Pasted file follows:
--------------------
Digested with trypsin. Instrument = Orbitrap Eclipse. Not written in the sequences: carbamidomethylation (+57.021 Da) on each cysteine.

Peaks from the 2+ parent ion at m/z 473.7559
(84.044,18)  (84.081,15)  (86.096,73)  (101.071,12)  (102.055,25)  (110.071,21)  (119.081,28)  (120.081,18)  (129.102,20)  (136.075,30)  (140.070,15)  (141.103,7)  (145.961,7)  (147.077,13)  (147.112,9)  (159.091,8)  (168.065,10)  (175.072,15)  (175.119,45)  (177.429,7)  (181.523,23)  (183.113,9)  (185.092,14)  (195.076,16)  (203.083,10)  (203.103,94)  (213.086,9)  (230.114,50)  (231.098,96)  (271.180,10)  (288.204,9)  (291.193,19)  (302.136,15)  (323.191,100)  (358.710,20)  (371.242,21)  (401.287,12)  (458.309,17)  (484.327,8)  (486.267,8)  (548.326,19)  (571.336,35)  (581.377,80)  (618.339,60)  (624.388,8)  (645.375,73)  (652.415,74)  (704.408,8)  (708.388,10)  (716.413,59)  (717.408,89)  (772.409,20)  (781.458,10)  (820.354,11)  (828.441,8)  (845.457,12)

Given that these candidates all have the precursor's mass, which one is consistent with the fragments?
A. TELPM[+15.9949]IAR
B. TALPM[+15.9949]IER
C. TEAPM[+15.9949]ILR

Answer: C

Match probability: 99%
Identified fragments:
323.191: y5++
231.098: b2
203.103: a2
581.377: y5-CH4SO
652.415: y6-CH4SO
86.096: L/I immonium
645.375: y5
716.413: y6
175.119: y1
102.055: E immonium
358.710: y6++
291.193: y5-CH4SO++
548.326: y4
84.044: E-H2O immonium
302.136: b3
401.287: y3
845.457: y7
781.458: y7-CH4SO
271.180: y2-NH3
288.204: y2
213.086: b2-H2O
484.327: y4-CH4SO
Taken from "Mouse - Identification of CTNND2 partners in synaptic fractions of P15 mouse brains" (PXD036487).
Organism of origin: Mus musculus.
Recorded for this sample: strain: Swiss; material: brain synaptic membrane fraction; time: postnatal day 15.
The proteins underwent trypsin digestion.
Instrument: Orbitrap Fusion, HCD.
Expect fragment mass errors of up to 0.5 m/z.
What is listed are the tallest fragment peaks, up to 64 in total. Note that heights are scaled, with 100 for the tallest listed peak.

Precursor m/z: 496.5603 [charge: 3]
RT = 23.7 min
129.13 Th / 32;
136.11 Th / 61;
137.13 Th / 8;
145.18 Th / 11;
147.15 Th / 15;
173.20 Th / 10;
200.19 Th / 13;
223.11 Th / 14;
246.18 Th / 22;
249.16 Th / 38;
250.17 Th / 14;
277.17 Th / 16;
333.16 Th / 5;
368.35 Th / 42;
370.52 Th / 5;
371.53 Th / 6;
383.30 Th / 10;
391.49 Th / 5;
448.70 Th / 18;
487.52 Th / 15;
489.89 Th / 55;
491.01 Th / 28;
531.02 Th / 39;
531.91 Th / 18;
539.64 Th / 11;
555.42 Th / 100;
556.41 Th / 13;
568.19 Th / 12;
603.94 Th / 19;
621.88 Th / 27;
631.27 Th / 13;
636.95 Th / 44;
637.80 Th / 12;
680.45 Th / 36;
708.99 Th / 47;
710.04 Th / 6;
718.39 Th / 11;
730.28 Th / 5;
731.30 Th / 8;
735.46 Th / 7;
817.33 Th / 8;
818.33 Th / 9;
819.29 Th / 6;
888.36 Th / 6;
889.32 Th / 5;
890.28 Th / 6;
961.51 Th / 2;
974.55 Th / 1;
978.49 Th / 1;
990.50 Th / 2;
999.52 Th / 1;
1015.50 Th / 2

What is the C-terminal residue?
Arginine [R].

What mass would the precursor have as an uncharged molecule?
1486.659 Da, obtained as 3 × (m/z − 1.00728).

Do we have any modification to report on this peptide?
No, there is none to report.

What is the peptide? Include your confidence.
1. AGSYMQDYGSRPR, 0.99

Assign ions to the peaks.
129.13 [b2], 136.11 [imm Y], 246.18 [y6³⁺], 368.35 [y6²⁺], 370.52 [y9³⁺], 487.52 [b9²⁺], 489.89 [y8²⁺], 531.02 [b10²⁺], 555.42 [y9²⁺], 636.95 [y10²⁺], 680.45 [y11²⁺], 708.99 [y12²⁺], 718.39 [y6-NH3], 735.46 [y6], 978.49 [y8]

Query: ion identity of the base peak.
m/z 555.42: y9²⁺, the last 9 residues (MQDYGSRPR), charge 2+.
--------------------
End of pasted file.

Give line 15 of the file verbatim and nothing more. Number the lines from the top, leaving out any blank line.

652.415: y6-CH4SO